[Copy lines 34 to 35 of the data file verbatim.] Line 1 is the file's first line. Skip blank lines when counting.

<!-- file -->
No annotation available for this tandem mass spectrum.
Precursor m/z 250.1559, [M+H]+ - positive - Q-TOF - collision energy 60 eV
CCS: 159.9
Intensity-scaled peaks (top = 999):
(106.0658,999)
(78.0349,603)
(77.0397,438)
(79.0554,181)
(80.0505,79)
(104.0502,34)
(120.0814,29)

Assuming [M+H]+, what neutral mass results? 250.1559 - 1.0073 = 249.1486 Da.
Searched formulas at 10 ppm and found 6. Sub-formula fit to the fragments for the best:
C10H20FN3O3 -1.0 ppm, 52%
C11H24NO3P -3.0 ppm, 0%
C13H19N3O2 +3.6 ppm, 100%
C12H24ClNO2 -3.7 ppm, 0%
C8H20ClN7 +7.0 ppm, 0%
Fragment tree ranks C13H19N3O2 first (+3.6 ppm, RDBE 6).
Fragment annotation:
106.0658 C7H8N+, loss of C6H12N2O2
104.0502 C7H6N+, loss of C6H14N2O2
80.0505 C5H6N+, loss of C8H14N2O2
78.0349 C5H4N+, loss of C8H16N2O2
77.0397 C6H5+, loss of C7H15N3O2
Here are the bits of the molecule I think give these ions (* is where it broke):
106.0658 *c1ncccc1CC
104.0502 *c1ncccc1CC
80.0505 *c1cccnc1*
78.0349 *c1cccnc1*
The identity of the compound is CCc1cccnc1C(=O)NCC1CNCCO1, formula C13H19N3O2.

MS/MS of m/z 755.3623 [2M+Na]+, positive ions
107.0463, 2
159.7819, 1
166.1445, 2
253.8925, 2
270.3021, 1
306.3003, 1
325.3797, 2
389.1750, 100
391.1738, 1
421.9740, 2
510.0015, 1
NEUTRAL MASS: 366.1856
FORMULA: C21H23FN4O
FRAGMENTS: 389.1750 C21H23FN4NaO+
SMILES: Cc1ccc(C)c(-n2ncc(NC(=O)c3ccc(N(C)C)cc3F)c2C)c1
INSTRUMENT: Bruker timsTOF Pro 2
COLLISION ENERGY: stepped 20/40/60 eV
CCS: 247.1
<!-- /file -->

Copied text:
159.7819, 1
166.1445, 2